WASPS can be aggressive
WASPS never swarm. If you see many wasps, they will be very close to their nest.
Queen wasps spend winter in hibernation and emerge in spring to build a nest and a new colony of wasps.
She forages for nectar and pollen along with other pollinators, but adult wasps will catch insect food to nourish the larvae
(this includes garden and domestic pests so there is a case for tolerating them).
The first worker wasps of the year become active 4-6 weeks after the queen has emerged from hibernation in April or May, depending on the weather.
In autumn, new queen wasps emerge and mate then leave the nest to hibernate. Food for the workers diminishes and wasps become a nuisance
as they scavenge for anything sweet, such as fallen fruit. Worker wasps do not survive winter.
Wasps live in nests of up to 10,000 workers. Queen wasps do not return to an old nest but will return to areas that attract them,
such as those with fallen fruit or accessible dustbins.
Wasps strip wood for their nests from sheds, fence panels, bee hives or anything wooden. You may see small tell-tale lines on wood around your garden;
if you do, there is a wasp nest close by.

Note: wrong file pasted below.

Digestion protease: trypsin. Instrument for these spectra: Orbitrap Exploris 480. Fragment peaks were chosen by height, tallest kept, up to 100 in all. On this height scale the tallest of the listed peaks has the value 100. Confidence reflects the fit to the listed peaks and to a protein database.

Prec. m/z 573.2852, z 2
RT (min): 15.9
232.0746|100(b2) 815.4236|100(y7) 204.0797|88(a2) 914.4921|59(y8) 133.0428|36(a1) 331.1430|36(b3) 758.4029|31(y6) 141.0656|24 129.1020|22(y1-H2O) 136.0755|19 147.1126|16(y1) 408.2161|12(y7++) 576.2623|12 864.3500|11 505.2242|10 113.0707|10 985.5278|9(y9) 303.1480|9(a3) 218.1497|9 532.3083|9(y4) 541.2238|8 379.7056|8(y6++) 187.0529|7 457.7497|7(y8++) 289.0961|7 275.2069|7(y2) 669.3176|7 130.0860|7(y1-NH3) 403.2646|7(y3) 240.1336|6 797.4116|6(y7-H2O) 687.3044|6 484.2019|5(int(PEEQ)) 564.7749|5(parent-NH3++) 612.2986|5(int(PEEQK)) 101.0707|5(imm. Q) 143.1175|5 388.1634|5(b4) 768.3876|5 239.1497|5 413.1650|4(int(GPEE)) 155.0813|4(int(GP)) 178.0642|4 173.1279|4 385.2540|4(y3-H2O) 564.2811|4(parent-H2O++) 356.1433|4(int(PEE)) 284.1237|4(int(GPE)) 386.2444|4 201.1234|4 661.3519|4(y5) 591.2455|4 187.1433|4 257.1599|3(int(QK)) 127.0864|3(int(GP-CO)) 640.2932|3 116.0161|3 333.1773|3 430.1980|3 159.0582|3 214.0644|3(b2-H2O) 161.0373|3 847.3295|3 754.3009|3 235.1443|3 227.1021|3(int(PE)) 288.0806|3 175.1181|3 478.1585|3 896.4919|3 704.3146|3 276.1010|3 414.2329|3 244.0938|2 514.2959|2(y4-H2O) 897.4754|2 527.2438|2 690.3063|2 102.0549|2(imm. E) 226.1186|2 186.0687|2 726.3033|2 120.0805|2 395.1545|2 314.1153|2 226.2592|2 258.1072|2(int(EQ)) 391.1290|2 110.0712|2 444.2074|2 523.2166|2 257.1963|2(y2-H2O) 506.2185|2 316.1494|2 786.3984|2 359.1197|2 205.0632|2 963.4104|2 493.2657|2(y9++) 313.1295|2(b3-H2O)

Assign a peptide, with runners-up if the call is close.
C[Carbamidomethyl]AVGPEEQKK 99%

They chew the shreds of wood and mix it to a paste with saliva and wax to make their papery nests.
Nuisance wasp colonies
Wasps are attracted to anything sweet so can blight a peaceful picnic or other outdoor activity. They can be aggressive and can sting repeatedly.
The venom in the sting contains pheromones that attract more wasps, so swatting an annoying wasp close to its nest will attract their attention.
The effects of a sting normally last a day or so, but a small number of people may suffer an anaphylactic shock -
please see our information on stings
. Bee stings and wasp stings are very different.
Wasp colonies can be a nuisance in domestic situations and wasp nests can be destroyed
- phone Steve Smith at Cedar Pest (02380 739071 or 07976 425453. For full details please read our "Swarms and pest control"